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I don't understand how to proof the following:

The rank of a matrix $A \in M$ ($m \times n$, Field) equals the maximum number of rows of a square submatrix $B$ of $A$ with $\det (B) \neq 0$.

The definitions I use:

  • The column rank of a matrix $A$ is the maximum number of linearly independent column vectors of $A$.
  • The row rank of a matrix $A$ is the maximum number of linearly independent row vectors of $A$.

I know that column rank equals row rank.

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  • $\begingroup$ You should probably add your definition on what "rank" is, so people can help you starting from that definition. $\endgroup$ – Eff Jan 27 '15 at 18:56
  • $\begingroup$ The column rank of a matrix A is the maximum number of linearly independent column vectors of A. The row rank of a matrix A is the maximum number of linearly independent row vectors of A. Column rank = row rank. $\endgroup$ – Arthur D Jan 27 '15 at 19:00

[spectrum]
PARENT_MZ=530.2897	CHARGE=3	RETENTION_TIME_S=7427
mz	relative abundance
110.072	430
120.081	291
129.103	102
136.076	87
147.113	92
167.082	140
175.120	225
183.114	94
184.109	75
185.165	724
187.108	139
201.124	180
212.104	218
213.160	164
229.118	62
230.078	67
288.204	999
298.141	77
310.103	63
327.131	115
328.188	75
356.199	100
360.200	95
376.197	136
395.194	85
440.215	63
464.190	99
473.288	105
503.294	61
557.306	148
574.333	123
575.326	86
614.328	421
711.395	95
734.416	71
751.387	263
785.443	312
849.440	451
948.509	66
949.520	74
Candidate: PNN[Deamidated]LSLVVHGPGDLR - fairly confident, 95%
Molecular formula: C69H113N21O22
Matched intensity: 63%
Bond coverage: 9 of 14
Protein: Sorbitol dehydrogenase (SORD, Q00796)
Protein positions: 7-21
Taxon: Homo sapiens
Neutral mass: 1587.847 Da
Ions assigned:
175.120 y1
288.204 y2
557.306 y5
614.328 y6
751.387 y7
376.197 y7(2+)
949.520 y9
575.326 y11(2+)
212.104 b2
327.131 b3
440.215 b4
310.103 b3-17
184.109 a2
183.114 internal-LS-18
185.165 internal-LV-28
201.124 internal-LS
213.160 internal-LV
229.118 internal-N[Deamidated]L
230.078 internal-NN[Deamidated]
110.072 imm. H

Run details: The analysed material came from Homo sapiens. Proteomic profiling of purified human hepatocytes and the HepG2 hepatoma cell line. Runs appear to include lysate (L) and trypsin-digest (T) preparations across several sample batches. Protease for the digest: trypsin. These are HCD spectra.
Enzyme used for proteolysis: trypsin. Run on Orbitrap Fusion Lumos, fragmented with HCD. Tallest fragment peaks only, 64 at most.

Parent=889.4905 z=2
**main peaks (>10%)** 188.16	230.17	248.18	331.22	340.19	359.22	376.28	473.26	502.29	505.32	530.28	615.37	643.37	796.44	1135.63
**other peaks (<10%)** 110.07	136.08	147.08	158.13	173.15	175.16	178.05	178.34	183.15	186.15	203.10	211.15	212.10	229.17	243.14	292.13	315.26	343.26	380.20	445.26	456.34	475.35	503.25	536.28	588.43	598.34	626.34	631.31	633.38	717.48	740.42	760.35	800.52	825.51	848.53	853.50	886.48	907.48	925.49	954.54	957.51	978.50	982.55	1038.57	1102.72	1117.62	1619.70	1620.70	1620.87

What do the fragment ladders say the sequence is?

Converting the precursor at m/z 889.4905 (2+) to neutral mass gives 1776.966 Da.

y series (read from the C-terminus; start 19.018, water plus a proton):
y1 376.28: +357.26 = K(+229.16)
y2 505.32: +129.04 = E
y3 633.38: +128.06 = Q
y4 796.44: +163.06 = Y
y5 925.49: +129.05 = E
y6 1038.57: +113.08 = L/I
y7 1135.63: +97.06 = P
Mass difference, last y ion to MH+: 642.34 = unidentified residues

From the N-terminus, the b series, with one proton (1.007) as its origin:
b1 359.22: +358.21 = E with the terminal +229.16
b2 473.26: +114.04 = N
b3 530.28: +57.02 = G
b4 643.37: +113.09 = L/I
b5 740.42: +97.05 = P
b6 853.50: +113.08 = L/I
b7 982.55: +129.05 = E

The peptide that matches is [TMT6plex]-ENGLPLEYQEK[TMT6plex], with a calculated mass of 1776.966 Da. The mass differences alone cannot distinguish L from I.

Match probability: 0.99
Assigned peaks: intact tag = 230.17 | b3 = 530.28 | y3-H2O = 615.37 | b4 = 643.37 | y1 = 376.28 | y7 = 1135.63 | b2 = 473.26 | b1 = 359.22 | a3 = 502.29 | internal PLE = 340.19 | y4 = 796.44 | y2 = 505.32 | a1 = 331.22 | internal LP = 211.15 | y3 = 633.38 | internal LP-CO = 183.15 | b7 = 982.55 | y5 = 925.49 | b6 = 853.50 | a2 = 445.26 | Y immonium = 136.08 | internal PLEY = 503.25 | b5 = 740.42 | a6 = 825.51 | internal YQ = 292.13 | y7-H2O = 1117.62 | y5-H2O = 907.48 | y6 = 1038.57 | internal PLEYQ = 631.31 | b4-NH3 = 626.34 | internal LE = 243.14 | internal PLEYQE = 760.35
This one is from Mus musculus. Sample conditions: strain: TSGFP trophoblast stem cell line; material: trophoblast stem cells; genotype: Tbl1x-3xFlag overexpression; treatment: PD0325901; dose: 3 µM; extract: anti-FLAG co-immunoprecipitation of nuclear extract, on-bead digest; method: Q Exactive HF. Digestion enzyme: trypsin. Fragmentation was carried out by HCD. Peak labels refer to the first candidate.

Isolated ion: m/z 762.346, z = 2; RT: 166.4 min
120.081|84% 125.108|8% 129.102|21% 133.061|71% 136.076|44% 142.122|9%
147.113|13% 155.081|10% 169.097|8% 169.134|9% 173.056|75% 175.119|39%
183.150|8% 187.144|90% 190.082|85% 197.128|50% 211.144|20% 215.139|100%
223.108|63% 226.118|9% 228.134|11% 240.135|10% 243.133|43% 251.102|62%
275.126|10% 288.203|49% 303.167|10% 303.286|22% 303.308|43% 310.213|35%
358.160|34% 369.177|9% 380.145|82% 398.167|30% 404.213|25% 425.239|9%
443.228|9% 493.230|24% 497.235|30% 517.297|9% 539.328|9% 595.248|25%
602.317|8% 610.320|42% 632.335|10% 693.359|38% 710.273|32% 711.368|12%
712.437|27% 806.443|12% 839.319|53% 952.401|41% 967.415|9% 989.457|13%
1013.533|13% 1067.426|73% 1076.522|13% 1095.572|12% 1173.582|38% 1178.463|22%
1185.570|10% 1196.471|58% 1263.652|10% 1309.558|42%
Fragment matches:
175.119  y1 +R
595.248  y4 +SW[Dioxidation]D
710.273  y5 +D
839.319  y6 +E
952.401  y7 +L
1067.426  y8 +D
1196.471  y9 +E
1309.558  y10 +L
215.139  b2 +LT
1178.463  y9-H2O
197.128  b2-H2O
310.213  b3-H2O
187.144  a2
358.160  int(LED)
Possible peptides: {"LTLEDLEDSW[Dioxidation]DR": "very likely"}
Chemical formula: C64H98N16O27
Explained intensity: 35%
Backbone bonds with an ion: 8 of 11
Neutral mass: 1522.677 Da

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let $r$ be the common value of row and column rank. then there is a $r \times r$ sub matrix made of linearly independent rows/columns. this submatrix has a nonzero determinant.

we will show that square submatrix of asize bigger than $r$ has zero determinant. first if the submatrix does not contain all $r$ linearly independent rows, then it has at least two linearly dependent rows, therefore the determinant is zero. so now we only need to worry about having $r$ linearly independent rows, a basis of the row space and one extra row. using row exchanges we can assume that the first $r$ rows are linearly independent. since the last row is a linearly dependent on the first $r$ rows, we can zero out the last row by adding the correct multiple of the first $r$ rows. therefore the determinant of this matrix is zero.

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